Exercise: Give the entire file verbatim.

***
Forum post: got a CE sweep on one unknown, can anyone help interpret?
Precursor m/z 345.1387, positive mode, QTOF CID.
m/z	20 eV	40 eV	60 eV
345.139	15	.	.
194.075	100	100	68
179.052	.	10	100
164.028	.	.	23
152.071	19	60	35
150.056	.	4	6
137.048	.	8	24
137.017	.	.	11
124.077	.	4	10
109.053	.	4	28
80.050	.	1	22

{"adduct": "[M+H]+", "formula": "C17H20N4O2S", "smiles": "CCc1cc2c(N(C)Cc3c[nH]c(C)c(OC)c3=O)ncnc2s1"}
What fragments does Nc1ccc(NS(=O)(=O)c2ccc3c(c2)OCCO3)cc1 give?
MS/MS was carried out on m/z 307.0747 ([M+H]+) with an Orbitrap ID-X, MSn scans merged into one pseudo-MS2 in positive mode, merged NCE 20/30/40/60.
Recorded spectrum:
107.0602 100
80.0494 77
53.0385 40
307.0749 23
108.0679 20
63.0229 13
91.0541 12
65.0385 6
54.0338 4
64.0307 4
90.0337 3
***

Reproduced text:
Forum post: got a CE sweep on one unknown, can anyone help interpret?
Precursor m/z 345.1387, positive mode, QTOF CID.
m/z	20 eV	40 eV	60 eV
345.139	15	.	.
194.075	100	100	68
179.052	.	10	100
164.028	.	.	23
152.071	19	60	35
150.056	.	4	6
137.048	.	8	24
137.017	.	.	11
124.077	.	4	10
109.053	.	4	28
80.050	.	1	22

{"adduct": "[M+H]+", "formula": "C17H20N4O2S", "smiles": "CCc1cc2c(N(C)Cc3c[nH]c(C)c(OC)c3=O)ncnc2s1"}
What fragments does Nc1ccc(NS(=O)(=O)c2ccc3c(c2)OCCO3)cc1 give?
MS/MS was carried out on m/z 307.0747 ([M+H]+) with an Orbitrap ID-X, MSn scans merged into one pseudo-MS2 in positive mode, merged NCE 20/30/40/60.
Recorded spectrum:
107.0602 100
80.0494 77
53.0385 40
307.0749 23
108.0679 20
63.0229 13
91.0541 12
65.0385 6
54.0338 4
64.0307 4
90.0337 3